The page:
As those plans eventually faded away, a more traditional sequel to The Breakfast Club was planned, with Emilio Estevez having signed on to appear in the sequel back in 2005. Estevez explained that Hughes’s idea for the sequel was that the Breakfast Club are now mature aged students at college, all doing time again, and that each character would be the opposite from how they were in high school. Sadly, these plans also stalled, and the last hopes of a true Breakfast Club sequel were dashed after Hughes’ death in 2009.
Does anyone else strongly suspect that a proposed sequel to Se7en, to be titled Ei8ht, was only suggested because someone squinted at the letter “g” in “eight” and thought it looked like the number “8?” Because that’s the only way we can explain the executives at New Line Cinema developing a sequel that features Morgan Freeman’s characters developing psychic powers and chasing a serial killer.
While a script was written and sent to David Fincher, Fincher – the purveyor of good taste that he is – knew that it “didn’t make a lot of sense,” and later – in the most Fincher way possible – explained that he’d rather have cigarettes put out in his eye than do Ei8ht. So thankfully this one will never happen, because if that box would’ve been opened we would never be able to close again.
Inside Man remains one of the most underrated films of the past decade; expertly showcasing a unique twist on the heist genre mixed with stylish direction and career-high performances. That’s why it still hurts that Inside Man 2, put into development in 2006, never got further than a script.
Set to follow Clive Owen’s character after the events of the first film, Inside Man 2 would’ve featured another robbery and another matchup with Denzel Washington’s hostage negotiator. All actors, including Jodie Foster and Chiwetel Ejiofor were set to reprise their roles, but after years of stalled start-dates, the film was eventually canceled in 2011 after proper funding couldn’t be secured.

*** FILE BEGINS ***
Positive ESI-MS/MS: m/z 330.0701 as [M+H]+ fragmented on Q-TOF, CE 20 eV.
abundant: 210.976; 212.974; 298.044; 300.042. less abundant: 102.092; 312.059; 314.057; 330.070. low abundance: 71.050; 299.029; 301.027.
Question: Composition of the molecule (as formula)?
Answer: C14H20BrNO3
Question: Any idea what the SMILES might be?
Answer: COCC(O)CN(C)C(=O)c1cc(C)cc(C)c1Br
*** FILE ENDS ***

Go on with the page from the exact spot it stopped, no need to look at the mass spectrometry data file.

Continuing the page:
Back to the Future was outstanding. Back to the Future 2 was a masterpiece. Back to the Future 3 was… a film that existed. So what would Back to the Future 4 be had it been made? Well, it would’ve been a box office smash, and that’s why Universal was big on the idea of a revival.
After approaching director and co-creator Robert Zemeckis and co-creator Bob Gale about a sequel, both gave a hard pass to furthering the story of Marty McFly. The creators insist that there will never be a Back to the Future 4 as long as they are alive; and we should probably trust them considering they both hold the rights to the characters in the films.
Another John Hughes non-sequel, Ferris Bueller’s Day Off: Another Day Off would’ve followed Ferris in college or at his first job as he, you guessed it, took a day off. While star Matthew Broderick explained that “the same kinds of things would happen again” in the sequel, both Broderick and Hughes thankfully realized that there wasn’t an exciting enough hook to warrant a sequel.
While the lack of a Ferris sequel means we will definitely never know if the whole day off was inside Cameron’s head, we can at least breathe a sigh of relief that the idea is at rest now, and there won’t be a nostalgia-tinged attempt to revive Ferris any time soon.
Another film that doesn’t seem to warrant a sequel, another story about a sequel that would’ve made no logical sense. Once Ridley Scott’s Gladiator became a massive hit and swept the Academy Awards clean, Dreamworks wanted a sequel; regardless of the aliveness of the first film’s protagonist.
To get around this problem and force Gladiator 2 into existence, Dreamworks solicited pitches for the film, hearing ideas about prequels and spin-offs to the franchise. While none of those panned out, Russell Crowe and Ridley Scott eventually suggested that eccentric musician Nick Cave write a sequel that shows Maximus overcoming obstacles following his death; essentially meaning, he’d be kicking ass in the afterlife. And that’s exactly the script that was written, including an ending with Maximus being reborn time and time again to fight history’s greatest battles; the Crusades, WWII, the Vietnam War, and ending with Maximus in the present-day Pentagon, sitting in the war room and deciding who to kill next.
So yeah, there’s a movie sequel for you.
Which of these movies do you wish saw the light of day? Which are you happy will never be made? Let us know in the comments!